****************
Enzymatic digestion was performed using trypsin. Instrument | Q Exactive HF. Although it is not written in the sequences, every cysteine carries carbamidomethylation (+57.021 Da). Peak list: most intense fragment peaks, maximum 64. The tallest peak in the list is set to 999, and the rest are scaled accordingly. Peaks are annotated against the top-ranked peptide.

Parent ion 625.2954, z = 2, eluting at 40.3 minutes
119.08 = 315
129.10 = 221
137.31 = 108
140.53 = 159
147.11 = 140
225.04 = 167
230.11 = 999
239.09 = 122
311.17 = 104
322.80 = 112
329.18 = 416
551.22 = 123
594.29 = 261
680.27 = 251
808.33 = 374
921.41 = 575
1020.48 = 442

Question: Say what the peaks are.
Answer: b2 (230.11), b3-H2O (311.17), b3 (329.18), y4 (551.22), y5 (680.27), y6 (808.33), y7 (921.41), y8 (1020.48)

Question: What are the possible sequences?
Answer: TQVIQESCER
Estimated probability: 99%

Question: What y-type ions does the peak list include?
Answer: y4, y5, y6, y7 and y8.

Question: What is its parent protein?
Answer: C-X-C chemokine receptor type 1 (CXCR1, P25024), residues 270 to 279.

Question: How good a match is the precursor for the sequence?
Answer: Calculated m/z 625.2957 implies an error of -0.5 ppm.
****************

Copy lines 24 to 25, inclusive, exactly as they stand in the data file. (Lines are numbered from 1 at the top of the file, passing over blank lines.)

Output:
Estimated probability: 99%

Question: What y-type ions does the peak list include?